The Definition of Done (DoD) is when an item meets a collection of criteria for it to be considered complete, or “done”. It is essentially a comprehensive checklist that the Scrum team must follow to create a shared understanding of what is required to make a product releasable.
The Scrum Guide describes it as the following:
“The Definition of Done creates transparency by providing everyone a shared understanding of what work was completed as part of the Increment. If a Product Backlog item does not meet the Definition of Done, it cannot be released or even presented at the Sprint Review. Instead, it returns to the Product Backlog for future consideration.”
To fully understand DoD it’s first important to understand the following two key elements of Agile project management:
- Product Backlog Item: This is individual items ranging from specifications and requirements, to use cases, bugs or time-boxed research tasks.
- Product Increment: This is a version or part of a product which will be delivered at the end of each Sprint. It combines all the Product Backlog Items completed during a Sprint.
In simple terms, once a Product Backlog item meets the Definition of Done, an Increment is born.
In this article, we’ll take a closer look at the Definition of Done, the benefits of using it and exactly what it looks like in practice.
Benefits of using Definition of Done
There are some key benefits of using the Definition of Done including:
- Transparency: Everyone in the team has a clear and shared understanding of what is considered “done”, meaning they know when work can be marked as complete. This also helps to eliminate any confusion and reduce disagreements.
- Inspection: The inspection stage is done by every team member throughout the Sprint, meaning any issues can be spotted early and addressed with speed. The product can also be shared with customers for testing and feedback purposes to ensure their requirements are being met.
- Adaptation: Following the inspection stage, improvements can be made to reach the Definition of Done. Continuous adaptations ensure better quality in the finished product.
DoD is an important element to Scrum to ensure a high performing team as it helps them to work together better. It is important for a Product Owner to understand what the team expects when they create a requirement. In turn, it is important for the team to understand which part of the process they can support the Product Owner to deliver better requirements.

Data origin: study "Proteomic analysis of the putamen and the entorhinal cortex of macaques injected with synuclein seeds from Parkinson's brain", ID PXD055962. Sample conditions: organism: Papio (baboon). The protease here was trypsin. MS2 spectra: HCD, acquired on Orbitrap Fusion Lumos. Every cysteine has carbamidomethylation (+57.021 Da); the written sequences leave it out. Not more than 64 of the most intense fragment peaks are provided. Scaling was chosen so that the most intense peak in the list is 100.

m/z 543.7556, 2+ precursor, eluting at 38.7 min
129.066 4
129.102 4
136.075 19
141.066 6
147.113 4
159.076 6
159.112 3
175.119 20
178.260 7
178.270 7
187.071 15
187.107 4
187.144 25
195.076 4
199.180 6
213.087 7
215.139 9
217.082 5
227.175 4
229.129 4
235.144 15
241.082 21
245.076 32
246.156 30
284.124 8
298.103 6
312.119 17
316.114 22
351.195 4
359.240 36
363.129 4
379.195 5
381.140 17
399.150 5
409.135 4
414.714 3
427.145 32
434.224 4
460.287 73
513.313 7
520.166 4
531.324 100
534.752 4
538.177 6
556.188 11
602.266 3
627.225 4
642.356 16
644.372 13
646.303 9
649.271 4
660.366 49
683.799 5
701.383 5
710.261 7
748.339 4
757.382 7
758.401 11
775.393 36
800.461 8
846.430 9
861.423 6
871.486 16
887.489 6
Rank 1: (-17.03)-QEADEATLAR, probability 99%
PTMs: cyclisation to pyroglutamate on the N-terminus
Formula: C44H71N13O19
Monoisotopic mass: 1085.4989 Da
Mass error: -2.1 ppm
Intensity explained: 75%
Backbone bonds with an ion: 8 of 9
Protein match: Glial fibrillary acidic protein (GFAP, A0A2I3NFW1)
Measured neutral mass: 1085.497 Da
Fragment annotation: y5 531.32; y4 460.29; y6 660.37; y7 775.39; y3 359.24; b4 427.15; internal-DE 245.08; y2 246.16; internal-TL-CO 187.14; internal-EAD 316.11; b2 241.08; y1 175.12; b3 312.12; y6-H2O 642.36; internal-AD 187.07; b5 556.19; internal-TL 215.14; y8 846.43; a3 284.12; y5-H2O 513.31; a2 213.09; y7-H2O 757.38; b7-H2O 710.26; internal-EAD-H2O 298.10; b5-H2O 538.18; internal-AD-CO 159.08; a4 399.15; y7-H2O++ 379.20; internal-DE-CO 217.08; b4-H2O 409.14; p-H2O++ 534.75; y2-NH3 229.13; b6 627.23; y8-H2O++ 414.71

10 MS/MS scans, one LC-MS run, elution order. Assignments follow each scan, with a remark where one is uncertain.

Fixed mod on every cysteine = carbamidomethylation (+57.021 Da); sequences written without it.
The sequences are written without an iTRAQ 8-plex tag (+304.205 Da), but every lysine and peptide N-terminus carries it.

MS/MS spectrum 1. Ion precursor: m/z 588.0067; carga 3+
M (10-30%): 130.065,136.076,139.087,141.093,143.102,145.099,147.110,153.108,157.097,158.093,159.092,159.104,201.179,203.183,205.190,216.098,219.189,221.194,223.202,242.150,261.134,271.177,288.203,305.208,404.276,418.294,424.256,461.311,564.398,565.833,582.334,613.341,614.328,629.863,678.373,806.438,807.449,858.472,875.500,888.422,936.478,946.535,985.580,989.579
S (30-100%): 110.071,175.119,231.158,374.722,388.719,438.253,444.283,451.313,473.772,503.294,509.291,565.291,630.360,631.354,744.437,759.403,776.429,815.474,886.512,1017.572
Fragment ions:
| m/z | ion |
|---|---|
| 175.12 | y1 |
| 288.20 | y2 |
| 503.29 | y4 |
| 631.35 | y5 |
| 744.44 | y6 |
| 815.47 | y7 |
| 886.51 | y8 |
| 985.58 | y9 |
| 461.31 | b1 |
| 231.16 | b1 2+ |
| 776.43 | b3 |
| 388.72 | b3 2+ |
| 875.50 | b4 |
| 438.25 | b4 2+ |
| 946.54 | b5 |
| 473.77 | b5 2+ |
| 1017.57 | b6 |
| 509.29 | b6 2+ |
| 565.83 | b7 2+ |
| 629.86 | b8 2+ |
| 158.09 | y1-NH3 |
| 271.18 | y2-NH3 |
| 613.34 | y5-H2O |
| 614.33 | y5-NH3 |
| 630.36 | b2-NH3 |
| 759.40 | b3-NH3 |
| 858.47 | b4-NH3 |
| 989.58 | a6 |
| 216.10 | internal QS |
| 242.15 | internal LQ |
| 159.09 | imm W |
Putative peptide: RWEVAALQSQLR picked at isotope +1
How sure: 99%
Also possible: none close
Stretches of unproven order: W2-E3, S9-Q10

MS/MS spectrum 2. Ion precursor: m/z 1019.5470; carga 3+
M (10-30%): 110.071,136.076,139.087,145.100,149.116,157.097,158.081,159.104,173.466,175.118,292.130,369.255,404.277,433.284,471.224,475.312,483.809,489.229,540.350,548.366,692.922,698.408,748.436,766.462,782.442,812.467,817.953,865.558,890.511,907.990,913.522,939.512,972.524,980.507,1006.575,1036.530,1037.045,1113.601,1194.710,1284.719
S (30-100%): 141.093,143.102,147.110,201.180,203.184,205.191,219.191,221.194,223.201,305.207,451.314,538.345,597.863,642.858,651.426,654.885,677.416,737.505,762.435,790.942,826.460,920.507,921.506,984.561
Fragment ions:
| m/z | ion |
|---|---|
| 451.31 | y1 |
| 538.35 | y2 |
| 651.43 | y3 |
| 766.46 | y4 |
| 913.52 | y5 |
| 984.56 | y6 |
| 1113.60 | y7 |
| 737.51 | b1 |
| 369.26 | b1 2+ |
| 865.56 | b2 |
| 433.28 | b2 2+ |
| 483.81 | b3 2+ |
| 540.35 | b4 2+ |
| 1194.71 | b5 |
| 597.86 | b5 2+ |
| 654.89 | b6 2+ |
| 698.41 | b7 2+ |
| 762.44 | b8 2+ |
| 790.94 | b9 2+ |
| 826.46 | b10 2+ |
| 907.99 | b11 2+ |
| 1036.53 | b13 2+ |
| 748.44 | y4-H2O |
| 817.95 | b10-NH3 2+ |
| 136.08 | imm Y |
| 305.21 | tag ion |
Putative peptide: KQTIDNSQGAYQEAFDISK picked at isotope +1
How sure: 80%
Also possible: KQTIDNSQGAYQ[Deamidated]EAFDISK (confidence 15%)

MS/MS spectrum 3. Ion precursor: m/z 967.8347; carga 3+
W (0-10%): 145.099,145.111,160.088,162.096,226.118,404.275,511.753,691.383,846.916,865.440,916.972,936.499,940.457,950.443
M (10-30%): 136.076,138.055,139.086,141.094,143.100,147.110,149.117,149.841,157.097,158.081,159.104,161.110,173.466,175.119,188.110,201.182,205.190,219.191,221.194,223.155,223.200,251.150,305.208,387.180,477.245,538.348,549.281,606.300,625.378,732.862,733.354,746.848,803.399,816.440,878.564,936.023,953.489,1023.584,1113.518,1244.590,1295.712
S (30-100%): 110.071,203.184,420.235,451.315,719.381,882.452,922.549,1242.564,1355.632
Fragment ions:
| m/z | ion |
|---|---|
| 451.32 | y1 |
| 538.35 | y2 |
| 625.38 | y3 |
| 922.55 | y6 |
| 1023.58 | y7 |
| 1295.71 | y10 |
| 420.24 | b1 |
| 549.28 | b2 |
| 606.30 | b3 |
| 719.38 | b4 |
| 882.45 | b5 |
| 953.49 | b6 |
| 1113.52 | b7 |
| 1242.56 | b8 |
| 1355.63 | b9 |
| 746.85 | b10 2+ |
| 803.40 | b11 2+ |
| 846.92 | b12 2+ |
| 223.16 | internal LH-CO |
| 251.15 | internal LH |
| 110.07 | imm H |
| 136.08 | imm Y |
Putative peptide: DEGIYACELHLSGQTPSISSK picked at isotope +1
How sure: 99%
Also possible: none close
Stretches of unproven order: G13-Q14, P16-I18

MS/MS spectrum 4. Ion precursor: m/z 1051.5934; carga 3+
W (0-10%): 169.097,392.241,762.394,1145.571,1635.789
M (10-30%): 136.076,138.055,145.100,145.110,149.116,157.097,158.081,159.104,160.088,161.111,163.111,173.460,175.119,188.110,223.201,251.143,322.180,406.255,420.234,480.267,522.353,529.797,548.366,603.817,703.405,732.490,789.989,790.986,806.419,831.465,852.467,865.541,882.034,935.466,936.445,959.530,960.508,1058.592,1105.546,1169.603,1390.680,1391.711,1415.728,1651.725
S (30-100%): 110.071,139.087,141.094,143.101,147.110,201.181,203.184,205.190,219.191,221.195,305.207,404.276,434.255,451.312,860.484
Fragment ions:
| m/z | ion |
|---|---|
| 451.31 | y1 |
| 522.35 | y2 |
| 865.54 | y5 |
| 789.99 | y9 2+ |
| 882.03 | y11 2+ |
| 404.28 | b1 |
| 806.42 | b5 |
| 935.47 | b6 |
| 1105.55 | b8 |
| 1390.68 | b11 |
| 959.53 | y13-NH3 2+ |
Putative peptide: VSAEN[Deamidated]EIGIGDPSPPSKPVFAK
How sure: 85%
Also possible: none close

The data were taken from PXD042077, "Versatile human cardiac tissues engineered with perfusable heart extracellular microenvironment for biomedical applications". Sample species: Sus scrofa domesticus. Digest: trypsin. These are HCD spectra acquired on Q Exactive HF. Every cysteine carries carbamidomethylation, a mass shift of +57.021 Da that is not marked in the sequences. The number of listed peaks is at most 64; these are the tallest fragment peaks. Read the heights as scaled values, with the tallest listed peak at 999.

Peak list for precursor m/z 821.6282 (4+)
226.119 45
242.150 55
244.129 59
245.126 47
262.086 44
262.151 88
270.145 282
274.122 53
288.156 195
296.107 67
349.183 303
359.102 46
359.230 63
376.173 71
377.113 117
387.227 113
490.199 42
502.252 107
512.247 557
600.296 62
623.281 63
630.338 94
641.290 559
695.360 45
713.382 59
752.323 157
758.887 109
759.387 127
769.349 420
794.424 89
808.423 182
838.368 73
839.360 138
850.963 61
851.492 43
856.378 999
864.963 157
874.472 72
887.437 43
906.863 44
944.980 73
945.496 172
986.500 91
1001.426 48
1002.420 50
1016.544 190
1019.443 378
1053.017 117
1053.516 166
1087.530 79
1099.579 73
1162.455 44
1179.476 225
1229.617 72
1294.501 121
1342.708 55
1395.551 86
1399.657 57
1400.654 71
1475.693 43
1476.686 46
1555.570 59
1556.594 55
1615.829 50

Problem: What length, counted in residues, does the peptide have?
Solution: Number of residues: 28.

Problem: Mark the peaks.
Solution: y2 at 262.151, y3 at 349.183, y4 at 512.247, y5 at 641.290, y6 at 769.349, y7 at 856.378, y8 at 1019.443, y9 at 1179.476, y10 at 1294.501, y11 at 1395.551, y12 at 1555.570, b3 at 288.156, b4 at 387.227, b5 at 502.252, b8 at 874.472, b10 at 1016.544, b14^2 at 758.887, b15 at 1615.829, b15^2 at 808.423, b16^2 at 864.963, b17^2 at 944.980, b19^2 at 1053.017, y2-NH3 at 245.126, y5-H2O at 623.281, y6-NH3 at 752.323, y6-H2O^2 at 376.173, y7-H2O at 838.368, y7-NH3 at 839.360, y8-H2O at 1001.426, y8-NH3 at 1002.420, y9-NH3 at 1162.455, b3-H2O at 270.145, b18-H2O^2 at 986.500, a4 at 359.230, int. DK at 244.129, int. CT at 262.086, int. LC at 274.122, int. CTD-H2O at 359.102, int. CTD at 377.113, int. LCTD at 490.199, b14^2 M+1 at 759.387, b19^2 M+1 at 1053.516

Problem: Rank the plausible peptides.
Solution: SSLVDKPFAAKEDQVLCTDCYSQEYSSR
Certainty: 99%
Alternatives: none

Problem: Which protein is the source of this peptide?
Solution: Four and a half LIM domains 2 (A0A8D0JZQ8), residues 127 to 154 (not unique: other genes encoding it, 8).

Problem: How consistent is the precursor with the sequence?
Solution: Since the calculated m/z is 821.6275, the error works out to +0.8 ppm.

Examples of Definition of Done
Typically Definition of Done answers the following two questions:
- How do we ensure that we meet the business requirements?
- How do we ensure that we have consistent quality?
In Agile project management, DoD is often used when Scrum teams are producing a software project. An example of this could be the launch of a new mobile app. In this instance, the Definition of Done could incorporate the following deliverables:
- Code has been written
- Code has been checked and reviewed
- Testing on mobile devices has been deployed
- Tests have passed
- Google has approved the app for accessibility
These deliverables would vary depending on the type of work and project that the team were working on.
Who is responsible for the Definition of Done?
There is no one single person or role who is responsible for the Definition of Done. It is the whole Scrum team’s responsibility to create a shared understanding and they should consider input from various stakeholders to meet their expectations.
In summary, DoD is important in understanding the acceptance criteria for an item of work. It acts as a comprehensive checklist of the necessary, value-added activities that are required before declaring that the item is complete. This also means that the DoD acts as a quality checklist for the team.
It is also important to remember that the Definition of Done can change over time. As organisations and teams evolve, their ability to remove impediments may enable more activities to be added to the DoD for items of work or Sprints. As with many concepts in Agile, it is important to embrace change.